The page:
Related: War and Peace

Whatever Happened to "Peace on Earth"

 
 

Gaza is on fire.   That bright light in the sky isn’t a star leading wise men, it’s a rocket raining death and destruction.   Hamas, a political group associated with terrorism, is in control of the Gaza Strip, home to Palestinians.   Israel claims that Hamas threatens Israel’s security, explaining the new attacks as a defensive measure.   Nearly 300 people are dead, hundreds more injured.

This in the place we Christians revere as the Holy Land, the place we mythologize in this season as the location of the first Christmas, the place of Christ’s birth, complete with shepherds and donkeys and magi and bright stars and angels heard on high.    No “Gloria in Excelsis” this week for this sad and troubled land, the real ancient drama of hatred among factions continues relentlessly.

How many Americans are paying attention to this latest outbreak of violence in the Middle East?   More likely, we’re riveted by stories of the man dressed in a Santa suit who shot up his ex-wife’s home, killing her and eight others before himself.  Another headline tells us of a man who shot people in a movie theater because he was angry that they were talking during the film.   A local taxi driver murdered last night.   Good news becomes a family who escaped injury after being taken hostage by a robber.   We skip past the dreary economic headlines, hoping to find some good news, only to run into yet another international horror — car bombs in Afghanistan and Pakistan taking more innocent lives.

Whatever happend to Peace on Earth?   Has the concept simply become background notes to seasonal songs, falala, la la la la…??   The phrase “Peace on Earth” decorates Christmas ornaments and holiday cards — but what does it really mean in this desperate historic moment?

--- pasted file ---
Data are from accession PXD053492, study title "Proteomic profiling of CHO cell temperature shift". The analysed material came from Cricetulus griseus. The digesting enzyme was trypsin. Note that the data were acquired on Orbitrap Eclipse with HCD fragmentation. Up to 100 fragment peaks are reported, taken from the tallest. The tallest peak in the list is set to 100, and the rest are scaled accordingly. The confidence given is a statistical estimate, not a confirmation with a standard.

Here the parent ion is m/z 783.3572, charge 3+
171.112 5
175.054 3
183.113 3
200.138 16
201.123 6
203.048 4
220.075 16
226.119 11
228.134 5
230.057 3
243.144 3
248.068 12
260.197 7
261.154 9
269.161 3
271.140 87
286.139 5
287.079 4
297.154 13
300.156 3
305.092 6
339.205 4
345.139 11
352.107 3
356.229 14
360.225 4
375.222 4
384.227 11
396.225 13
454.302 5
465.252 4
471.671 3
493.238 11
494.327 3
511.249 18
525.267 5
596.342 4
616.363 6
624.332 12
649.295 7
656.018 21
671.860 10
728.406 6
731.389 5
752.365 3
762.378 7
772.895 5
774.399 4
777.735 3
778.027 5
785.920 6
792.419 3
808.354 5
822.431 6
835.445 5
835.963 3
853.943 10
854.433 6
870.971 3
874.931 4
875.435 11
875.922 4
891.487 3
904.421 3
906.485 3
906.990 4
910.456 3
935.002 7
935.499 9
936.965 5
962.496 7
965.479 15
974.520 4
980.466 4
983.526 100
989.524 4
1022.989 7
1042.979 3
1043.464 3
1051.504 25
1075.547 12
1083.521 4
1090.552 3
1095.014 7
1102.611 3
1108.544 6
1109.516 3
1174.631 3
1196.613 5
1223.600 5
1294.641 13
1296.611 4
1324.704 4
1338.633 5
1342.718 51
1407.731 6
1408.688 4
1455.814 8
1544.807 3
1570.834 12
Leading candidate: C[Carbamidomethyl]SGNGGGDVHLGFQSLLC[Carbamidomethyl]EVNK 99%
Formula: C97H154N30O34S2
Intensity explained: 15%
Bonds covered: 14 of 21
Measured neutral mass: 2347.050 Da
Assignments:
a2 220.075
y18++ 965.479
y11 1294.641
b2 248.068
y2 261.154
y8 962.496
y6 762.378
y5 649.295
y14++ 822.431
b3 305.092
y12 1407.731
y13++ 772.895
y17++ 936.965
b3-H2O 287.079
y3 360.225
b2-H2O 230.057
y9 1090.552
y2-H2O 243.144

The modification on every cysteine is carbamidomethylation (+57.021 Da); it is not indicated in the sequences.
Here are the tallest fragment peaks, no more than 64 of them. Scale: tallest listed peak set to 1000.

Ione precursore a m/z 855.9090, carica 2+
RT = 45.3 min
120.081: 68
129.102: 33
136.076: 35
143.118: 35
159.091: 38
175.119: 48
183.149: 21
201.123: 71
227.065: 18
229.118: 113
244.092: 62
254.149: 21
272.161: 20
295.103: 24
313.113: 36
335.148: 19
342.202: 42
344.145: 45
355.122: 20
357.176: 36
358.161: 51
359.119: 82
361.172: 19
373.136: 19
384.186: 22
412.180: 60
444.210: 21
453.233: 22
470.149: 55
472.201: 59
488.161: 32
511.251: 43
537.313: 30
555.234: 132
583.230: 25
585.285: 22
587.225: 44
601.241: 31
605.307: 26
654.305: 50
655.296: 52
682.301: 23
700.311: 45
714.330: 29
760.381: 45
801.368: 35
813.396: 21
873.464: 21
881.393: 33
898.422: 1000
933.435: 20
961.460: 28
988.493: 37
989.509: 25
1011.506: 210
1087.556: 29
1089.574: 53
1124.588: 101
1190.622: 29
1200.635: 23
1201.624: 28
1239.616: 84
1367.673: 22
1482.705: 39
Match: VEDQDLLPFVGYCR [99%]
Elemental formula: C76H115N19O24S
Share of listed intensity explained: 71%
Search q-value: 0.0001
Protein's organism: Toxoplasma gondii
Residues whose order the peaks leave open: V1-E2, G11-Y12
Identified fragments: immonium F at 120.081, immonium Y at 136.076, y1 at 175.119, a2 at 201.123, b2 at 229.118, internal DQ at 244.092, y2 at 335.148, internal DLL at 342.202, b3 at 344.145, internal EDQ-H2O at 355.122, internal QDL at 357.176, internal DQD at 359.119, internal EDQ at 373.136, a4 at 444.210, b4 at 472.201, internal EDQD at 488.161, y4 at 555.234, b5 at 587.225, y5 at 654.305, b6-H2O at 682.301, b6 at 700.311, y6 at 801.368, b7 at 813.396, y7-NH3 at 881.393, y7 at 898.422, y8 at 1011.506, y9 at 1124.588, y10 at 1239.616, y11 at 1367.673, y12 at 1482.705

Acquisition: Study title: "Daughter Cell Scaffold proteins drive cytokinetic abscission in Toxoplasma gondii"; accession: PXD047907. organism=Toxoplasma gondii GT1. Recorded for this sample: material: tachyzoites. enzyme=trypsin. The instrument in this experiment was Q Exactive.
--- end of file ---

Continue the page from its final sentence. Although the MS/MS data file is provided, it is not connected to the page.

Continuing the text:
It’s been a long time since we heard anyone in a national leadership position make a clear and unambiguous statement about the absolute necessity of restoring peace to this troubled world.   True, the economic situation has swept almost all other considerations aside as we prepare for the Obama Administration to take office on January 20.

Certainly, economic instability contributes to the likelihood that domestic violence will increase over time as more people become more desperate.   But even more important, on the world stage, restoration of national and global fiscal health depends upon the restoration of a more peaceful and productive world order.    No less credible a source than the Congressional Budget Office estimates that the War on Terror — including the actions in Afghanistan and Iraq — has already cost this nation nearly $900 billion, and may well reach almost $2 trillion if these wars continue for the next decade.   Think of the good that could come from investing that money in rebuilding our national and global infrastructure; rather than bombing and blowing things up, we should be building and expanding the best of our knowledge economy.

When President Obama makes his inaugural address on January 20, I, for one, will be listening carefully to hear his agenda for peace.   The moral leadership of the U.S. president sets the tone for other leaders.  It’s more than high time for the U.S. president to become the world’s chief advocate for peaceful solutions to even the most difficult and dangerous challenges of our times.

Peace on earth — it’s more than a Christmas carol.   Let’s hear that song all through the year!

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Patricia A. McGuire, President, Trinity, 125 Michigan Ave. NE, Washington, DC 20017
Phone: 202.884.9050   Email: president@trinitydc.edu